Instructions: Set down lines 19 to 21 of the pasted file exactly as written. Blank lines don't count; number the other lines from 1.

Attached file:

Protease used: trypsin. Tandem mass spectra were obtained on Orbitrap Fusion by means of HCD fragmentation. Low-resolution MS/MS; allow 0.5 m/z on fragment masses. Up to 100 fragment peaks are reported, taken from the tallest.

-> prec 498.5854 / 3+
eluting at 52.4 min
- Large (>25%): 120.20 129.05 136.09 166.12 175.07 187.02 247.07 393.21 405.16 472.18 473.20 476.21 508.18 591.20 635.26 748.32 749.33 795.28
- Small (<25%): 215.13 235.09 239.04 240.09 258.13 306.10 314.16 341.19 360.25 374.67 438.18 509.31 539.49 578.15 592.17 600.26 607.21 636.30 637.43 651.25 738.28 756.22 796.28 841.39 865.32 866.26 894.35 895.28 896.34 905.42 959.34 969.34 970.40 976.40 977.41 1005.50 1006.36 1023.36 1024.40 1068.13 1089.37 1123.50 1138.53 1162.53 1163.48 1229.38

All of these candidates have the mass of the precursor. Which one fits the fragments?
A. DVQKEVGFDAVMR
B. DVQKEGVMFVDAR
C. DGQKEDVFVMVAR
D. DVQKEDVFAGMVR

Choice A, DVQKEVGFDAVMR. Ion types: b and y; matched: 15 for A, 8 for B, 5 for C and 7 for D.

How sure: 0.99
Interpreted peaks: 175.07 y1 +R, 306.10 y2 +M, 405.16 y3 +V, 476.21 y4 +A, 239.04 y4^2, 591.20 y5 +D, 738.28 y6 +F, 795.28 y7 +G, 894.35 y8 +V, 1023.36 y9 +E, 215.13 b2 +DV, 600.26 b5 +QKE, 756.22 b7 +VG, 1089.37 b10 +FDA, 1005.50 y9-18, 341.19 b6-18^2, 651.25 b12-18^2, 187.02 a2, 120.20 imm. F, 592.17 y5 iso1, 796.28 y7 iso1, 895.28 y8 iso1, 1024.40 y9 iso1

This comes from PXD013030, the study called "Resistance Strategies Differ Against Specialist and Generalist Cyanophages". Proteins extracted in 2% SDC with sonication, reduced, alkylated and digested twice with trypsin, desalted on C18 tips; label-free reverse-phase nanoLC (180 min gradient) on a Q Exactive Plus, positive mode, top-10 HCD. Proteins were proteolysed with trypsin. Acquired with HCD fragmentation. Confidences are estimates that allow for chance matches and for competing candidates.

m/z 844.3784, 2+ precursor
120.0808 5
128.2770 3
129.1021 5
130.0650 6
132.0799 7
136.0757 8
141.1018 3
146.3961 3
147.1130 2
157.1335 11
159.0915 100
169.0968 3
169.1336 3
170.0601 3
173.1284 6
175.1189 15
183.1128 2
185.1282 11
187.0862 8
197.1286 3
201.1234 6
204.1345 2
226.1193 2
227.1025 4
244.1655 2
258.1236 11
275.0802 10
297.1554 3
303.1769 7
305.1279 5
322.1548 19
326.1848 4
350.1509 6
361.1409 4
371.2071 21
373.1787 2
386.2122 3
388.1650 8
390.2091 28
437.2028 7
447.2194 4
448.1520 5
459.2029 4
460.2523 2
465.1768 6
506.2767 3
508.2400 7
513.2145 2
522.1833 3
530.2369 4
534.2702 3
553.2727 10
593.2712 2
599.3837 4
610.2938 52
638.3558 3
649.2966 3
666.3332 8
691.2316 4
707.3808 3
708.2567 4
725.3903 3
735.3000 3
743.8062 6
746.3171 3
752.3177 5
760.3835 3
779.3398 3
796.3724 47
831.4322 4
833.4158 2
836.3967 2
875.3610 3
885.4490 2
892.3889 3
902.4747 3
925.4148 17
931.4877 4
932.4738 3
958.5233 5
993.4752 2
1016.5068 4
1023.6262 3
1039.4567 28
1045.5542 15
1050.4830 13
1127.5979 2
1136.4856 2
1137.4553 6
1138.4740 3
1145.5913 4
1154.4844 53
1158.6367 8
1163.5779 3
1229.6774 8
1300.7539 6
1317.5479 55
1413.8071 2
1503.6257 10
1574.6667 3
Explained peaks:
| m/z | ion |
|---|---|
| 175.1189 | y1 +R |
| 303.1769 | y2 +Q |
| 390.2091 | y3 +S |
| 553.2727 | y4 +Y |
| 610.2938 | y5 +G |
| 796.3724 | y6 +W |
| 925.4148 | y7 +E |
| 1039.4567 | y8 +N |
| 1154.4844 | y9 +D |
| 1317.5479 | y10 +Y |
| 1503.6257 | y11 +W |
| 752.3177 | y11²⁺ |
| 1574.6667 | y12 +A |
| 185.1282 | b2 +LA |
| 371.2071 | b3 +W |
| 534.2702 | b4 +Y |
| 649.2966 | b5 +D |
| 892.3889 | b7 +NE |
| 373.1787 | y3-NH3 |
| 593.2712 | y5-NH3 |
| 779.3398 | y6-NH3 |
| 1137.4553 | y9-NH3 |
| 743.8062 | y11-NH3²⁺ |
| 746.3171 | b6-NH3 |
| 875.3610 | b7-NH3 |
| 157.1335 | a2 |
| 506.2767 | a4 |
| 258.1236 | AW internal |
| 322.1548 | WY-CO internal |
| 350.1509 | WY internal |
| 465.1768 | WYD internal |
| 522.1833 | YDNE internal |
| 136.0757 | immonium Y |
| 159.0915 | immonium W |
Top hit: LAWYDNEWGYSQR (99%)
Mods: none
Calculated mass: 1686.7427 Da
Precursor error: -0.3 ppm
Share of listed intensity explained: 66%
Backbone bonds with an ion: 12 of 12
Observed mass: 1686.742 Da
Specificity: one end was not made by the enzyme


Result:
130.0650 6
132.0799 7
136.0757 8